When we got to the orphanage, the children came to greet us. They were very happy and playful. We took lots of photos.

One little boy wanted to use my camera and he stood in front of me and I helped him operate my camera. It was fun for him and me both.

The nun who started the orphanage talked to us for a while about her school.

She didn't speak English but Lee acted as our translator. She was very big on education. I asked if she was around during the Vietnam war and she said yes. The war left many people dead, so many children without parents, and that was a very bad time.

After her talk, I got a photo of her standing next to Kathy. The nun was small and had wire-rimmed glasses and very short hair. She reminded me a lot of the Dalai Lama in many ways. Kathy was much bigger and towered over her like a giant.

I also asked whether they taught the children Buddhist meditation but she said no. The children are taught to pray at night but they're taught what is important is how you live. There was a Buddhist shrine, but I got the impression it was basically lip-service.

The orphanage apparently gets no help from the Vietnam government, except for the fact that the children get to go to school for free. Other than that, they rely upon donations and help from people like us. Our tour group, OAT, has a foundation that offers this kind of help. It's called the Grand Circle foundation. They've donated thousands of dollars to the orphanage. This was very similar to the school we visited in Chile last year. Kathy and I gave a donation, plus we had brought some pens and paper for the school to use. It was very fun.

After visiting the orphanage, we drove to another Buddhist monastery where we ate a vegetarian lunch. This is the first meal I've had in a very long time that did not have any meat, and it was very good. There were several dishes and all of them were outstanding. I wish I could get the recipes!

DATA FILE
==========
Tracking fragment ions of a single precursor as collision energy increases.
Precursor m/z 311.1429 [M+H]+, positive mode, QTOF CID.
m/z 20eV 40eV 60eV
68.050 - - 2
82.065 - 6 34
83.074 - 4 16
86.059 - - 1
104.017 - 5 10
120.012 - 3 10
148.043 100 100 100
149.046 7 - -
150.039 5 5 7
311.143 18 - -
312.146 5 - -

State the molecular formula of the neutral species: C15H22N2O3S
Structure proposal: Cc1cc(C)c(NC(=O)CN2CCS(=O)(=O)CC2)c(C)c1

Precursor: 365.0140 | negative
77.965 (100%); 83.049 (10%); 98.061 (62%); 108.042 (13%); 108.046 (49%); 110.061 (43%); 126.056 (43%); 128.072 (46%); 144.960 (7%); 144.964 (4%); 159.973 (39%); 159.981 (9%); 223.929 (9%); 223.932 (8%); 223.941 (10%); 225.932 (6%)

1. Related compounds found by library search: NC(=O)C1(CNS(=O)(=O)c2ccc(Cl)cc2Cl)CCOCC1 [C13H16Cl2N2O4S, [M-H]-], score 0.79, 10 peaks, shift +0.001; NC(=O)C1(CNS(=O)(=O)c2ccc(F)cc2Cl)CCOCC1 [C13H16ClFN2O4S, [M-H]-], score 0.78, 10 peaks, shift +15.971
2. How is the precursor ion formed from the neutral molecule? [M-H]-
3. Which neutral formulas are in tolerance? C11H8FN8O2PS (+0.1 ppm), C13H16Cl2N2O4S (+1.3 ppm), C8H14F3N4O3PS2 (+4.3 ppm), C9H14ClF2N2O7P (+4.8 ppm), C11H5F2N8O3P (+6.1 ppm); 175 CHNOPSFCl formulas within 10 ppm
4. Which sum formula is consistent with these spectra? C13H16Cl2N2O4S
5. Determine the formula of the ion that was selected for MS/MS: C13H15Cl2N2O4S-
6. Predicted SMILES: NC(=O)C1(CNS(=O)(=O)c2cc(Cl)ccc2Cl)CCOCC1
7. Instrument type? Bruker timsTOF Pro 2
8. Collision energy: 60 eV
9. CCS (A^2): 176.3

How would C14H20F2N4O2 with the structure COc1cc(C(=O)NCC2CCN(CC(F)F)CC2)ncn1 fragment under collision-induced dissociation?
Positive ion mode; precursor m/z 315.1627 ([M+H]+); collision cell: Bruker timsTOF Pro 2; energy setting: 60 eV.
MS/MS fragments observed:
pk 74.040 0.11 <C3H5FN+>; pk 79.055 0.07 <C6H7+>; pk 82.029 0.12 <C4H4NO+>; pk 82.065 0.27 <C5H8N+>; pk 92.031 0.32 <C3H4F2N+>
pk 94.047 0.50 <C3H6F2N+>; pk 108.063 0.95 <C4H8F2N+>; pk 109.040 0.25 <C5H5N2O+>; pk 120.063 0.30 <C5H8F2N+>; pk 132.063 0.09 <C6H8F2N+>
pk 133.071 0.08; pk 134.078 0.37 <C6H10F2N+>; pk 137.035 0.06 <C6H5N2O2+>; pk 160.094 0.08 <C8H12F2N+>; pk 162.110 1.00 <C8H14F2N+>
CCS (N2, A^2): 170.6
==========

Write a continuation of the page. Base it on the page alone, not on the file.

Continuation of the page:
One of my companions told me about a funny comic strip he saw. It was two monks walking side by side in silence, holding fancy cell phones. The one monk sends a text message to the other saying, “Can we send text messages or does that break our vow of silence?”

After lunch, the bus took us back to the hotel where we were given a choice: free time or go with the group to see a special pagoda. Kathy and I were disappointed that we wouldn't get to see the old emperor's tombs, which was something written about in our Vietnam book. So we opted for free time, while the rest of our tour group went to the pagoda.

So Kathy and I hired a driver—who spoke no English—to take us from the hotel to the two tombs, then to the same pagoda, then back to the hotel. People from the hotel gave the driver explicit instructions because he didn't speak English. The trip was from 2:30 until 5:00pm.

The driver drove us quite a while until we reached the first Emperor's tomb we wanted to see: the tomb of Vietnamese Emperor Tu Duc. It was a big, beautiful complex, set in the middle of a forest. It was beautiful and we took lots of photos. We were there for over an hour, and that was rushing.

Next, we went to the tomb of Vietnamese Emperor Khai Dinh. It was newer, from 1925, but it was very ornate and very beautiful. We took lots of photos. I think we were there more than an hour as well, and again, we had rushed to see everything.

The driver then took us to the same pagoda our tour group visited earlier. It was very cool.

We happened to be leaving just as the sun was setting, and it was beautiful.

We got back to the hotel later than planned, but we still had enough time to shower and then go to dinner with the tour group. It was another very nice dinner and now I feel very full.

Overloaded vehicles of the day: